Monday, June 26, 2017

The Poetry of Dance

Of all art forms, dance is one that has long held a special fascination and attraction for me. I think part of the fascination I, as a writer, feel toward the art of dance (i.e., dance as performance rather than social activity) is the fact that it is a form of artistic expression that uses means other than language to convey meaning.

Of course, this is a quality it shares with music and visual art. However, unlike those arts, which use physical objects like sound, color, and shape, dance uses the human body itself, and more specifically the movements of that body, to evoke meaning. I have always been deeply intrigued by the way in which movement alone (well, in combination with music and visual elements such as costume and scenery, but primarily and essentially the movement) can "speak". What does the dancer say when she dances? Is it something that can be translated into words?

I think the answer to that last question must be a definitive no, just as surely as music cannot be translated into words, and even in the way that poetry cannot be translated into prose. That is what I find so mysterious and fascinating about dance as performing art--the irreducible nature of its expression, the way it can express things that words cannot, a sort of supra-linguistic language, if you will.

Of course, there are many other things I love about the art of dance--the energy, the costumes, the sheer beauty of movement--but what gives dance its true depth, what raises it beyond mere spectacle or entertainment, is its nature as a mode of genuine artistic expression. I especially appreciate and admire ballet and modern dance in this regard, though I also love and appreciate the artistry and expression in, for instance, the dance numbers in musicals, and even the routines of Legs & Co., the troupe that performed on Top of the Pops in the seventies and early eighties (what many people might regard as kitsch or frivolous entertainment, but in which I see real art).

Though I have never discussed it on this blog, my artistic activity has never been limited to just writing. I am also a musician, and in fact when I was in college I considered music to be my main creative forte. It wasn't until I was 25 that I realized that I wanted literature to be my primary focus (although I had been writing stories since kindergarten and poetry since high school), and to define myself first and foremost as a writer. I have rarely recorded music since then, though I have a backlog of songs that have been accumulating in my head for the last eight years that keep nagging me to record them at some point. I have also dabbled in various forms of visual art and I long harbored the ambition of becoming a filmmaker (which I have since abandoned--my novels are my cinematic expressions, my fiction writing being very much influenced by that art form).

Dance, however, is perhaps the only major traditional art form that I have never seriously entertained the idea of pursuing--at least, not as a dancer. That, too, is surely one of its attractions to me--it is an art that I enjoy purely as audience, not as actual or potential (however accomplished or amateurish) creative colleague. In this way, dance, to me, is an "other"--and therefore holds a very deep appeal to me. But beyond being simply "other" (many things are an "other" to literature, such as, say, the study of economics), dance is an art that I see as being in some sense complementary to literature--a way to tell a story or express the human spirit through movement rather than through words.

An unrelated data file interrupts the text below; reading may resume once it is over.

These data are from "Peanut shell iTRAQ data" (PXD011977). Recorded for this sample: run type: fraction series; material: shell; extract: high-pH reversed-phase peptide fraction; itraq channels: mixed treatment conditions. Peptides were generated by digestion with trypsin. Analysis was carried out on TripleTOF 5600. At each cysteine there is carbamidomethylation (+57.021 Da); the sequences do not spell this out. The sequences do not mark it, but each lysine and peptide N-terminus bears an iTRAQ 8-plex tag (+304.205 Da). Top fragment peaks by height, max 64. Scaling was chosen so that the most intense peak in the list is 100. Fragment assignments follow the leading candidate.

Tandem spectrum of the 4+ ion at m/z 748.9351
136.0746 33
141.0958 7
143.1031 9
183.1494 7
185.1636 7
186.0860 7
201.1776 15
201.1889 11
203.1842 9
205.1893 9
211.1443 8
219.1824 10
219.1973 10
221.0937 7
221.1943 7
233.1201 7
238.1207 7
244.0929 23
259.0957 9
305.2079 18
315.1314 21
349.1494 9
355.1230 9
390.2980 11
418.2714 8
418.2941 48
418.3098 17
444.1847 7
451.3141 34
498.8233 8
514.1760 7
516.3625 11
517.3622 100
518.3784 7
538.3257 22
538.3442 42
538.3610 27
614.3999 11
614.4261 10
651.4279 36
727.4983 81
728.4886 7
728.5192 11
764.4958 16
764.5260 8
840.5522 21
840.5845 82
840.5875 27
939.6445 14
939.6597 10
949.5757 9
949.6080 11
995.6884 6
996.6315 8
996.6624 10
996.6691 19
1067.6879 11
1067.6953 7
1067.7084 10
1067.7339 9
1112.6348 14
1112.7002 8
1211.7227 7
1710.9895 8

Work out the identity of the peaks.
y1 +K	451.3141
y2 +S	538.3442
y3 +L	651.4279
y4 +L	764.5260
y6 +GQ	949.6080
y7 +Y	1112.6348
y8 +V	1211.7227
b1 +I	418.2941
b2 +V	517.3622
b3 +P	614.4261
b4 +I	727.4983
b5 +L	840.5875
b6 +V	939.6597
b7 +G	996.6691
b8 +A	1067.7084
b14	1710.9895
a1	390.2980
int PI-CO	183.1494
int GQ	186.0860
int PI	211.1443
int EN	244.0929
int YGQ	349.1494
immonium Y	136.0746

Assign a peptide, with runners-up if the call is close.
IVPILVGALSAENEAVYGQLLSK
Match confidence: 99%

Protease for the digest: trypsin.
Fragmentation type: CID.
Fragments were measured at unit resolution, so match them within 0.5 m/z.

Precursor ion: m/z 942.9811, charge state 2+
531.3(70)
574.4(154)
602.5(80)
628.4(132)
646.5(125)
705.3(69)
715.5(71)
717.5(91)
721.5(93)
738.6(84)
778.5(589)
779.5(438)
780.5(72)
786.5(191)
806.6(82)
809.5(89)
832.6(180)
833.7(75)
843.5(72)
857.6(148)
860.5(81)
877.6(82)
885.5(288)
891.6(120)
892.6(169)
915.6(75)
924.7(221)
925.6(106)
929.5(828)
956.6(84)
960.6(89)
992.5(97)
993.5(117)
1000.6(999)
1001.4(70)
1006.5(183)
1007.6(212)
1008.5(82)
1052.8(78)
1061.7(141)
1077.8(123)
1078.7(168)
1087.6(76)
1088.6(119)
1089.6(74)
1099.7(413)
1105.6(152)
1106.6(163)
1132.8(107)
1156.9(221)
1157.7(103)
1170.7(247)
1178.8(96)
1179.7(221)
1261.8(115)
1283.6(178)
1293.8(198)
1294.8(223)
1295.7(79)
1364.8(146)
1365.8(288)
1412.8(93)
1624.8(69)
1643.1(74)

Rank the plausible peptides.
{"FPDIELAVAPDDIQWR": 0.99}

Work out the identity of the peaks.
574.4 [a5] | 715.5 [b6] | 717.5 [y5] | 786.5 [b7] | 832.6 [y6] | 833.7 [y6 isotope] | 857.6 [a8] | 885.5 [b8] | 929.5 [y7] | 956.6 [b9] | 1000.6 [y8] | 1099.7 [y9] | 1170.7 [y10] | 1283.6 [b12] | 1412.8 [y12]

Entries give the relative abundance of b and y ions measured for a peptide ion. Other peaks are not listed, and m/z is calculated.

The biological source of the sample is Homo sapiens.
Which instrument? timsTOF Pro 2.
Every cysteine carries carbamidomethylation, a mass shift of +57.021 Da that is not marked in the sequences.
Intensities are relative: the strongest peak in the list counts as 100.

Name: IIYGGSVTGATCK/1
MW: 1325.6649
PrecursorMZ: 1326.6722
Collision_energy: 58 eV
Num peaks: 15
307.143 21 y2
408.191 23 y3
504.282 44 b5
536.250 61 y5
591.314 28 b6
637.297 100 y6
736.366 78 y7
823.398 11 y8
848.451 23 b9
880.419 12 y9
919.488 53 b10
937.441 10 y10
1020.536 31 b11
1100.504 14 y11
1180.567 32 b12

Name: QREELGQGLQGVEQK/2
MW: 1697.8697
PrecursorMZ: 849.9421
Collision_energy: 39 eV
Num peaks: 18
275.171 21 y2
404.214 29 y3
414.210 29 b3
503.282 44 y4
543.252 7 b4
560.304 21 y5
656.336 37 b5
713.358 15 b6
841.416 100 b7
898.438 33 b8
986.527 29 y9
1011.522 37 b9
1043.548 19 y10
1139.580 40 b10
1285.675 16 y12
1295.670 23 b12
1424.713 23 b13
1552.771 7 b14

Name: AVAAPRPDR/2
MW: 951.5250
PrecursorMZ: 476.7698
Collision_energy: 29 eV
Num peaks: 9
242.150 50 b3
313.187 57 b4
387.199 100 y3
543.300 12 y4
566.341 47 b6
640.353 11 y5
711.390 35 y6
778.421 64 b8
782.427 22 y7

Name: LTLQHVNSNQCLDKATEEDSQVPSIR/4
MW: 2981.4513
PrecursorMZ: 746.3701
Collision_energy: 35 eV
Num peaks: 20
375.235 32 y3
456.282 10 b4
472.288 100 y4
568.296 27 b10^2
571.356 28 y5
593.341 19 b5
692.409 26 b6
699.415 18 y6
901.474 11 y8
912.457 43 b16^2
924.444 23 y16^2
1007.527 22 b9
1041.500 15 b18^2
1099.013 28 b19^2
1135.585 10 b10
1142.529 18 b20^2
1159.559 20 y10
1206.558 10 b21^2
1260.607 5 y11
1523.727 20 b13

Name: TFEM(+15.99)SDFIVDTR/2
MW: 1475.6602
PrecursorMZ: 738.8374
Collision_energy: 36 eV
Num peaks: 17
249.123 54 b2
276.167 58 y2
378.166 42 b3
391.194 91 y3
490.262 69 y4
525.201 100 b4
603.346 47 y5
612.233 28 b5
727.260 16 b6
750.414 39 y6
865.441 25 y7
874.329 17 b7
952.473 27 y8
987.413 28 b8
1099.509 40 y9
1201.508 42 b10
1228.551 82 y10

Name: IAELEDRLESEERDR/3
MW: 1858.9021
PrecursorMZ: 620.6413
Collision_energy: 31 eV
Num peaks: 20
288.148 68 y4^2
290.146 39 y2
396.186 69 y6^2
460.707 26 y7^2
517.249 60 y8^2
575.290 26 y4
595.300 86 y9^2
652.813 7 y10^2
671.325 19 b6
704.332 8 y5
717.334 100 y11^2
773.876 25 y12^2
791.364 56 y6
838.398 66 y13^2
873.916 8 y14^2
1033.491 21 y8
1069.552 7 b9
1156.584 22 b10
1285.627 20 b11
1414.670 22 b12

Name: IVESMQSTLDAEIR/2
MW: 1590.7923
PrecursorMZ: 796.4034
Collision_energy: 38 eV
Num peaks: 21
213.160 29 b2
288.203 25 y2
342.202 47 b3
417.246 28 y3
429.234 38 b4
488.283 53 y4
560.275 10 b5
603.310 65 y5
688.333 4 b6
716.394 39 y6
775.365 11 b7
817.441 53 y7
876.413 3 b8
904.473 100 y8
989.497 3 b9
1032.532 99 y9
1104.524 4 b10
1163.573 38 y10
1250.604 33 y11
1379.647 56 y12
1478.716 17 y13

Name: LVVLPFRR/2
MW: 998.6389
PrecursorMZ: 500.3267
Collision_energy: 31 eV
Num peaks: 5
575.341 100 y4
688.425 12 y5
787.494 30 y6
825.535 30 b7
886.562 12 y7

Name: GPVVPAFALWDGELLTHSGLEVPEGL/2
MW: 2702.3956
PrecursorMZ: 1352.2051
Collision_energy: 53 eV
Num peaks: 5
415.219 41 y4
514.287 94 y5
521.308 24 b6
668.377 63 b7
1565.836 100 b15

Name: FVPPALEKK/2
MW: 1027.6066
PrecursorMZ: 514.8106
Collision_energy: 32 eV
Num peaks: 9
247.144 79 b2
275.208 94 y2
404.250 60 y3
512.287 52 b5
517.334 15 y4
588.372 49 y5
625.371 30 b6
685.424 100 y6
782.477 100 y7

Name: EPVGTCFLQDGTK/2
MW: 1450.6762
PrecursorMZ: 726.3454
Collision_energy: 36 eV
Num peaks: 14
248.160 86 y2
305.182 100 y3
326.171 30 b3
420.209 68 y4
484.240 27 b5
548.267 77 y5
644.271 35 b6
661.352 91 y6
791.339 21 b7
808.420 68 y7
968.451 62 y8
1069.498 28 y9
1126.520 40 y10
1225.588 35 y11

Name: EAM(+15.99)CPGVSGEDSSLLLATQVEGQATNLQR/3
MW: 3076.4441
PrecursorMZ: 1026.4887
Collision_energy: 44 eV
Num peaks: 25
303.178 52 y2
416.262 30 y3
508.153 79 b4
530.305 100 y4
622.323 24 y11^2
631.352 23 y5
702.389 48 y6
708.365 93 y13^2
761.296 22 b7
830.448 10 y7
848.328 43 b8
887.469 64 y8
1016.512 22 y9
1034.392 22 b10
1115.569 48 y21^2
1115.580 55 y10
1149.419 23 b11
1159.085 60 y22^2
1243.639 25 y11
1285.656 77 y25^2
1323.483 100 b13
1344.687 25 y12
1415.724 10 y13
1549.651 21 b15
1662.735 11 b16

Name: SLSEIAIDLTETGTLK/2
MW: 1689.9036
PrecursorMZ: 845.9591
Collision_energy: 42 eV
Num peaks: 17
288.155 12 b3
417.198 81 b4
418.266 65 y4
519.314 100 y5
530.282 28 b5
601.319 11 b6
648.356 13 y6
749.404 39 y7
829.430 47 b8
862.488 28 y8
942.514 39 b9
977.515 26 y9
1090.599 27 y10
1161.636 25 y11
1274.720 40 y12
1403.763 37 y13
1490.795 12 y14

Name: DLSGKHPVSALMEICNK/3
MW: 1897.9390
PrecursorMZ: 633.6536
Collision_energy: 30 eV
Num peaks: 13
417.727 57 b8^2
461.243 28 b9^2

However, while I have never really aspired to be a dancer myself, I have given more than a little thought to the idea of becoming something of a choreographer. I don't mean a professional choreographer, but rather a writer who sometimes "writes" dances. I have long been intrigued (I have entertained this concept probably since the nineties) by the idea of marrying literature and dance in this way--not merely in the way that literary works are often adapted for the ballet, for instance, but as a writer deliberately composing a work that is meant to be expressed in the form of dance.

In reality, if I were to write a dance piece, it might, depending on the scale and nature of the piece, be better left to an actual choreographer to translate my script into all the specific movements and arrangements of the performance (which would, of necessity, be somewhat generally and vaguely sketched in the written script). It is perhaps possible, though, that, as with a film or theater director, part of my creative process would be to explain or show what I want a dancer to do and then trust her talent for realizing the concept effectively, with skill and with her own artistic expression. This is largely uncharted territory for me, as I am not familiar with very many accounts of writers who have had the audacity to try their hand at the art of composing, not a poem or novel, but a dance performance.

As a side note, a variation on this concept (and of course much easier to achieve) would be to write a "closet" dance--akin to the closet drama, i.e., a play that is meant primarily to be read and imagined in one's mind (much as a novel is) rather than actually performed on stage. The ideal, however, would be to write pieces that become fully realized as performance.

In any case, as a writer, my role in actually creating the work would be only partial. This is because, as I said above, dance is a language beyond language. The dance itself would be the fullest expression of the work (though, as with a written play or screenplay, the dance script might still have artistic value of its own). The only one who can truly give full expression to the dance, to fully embody and communicate its meaning, is not the writer--working in the medium of verbal language--but the dancer, who gloriously transcends it.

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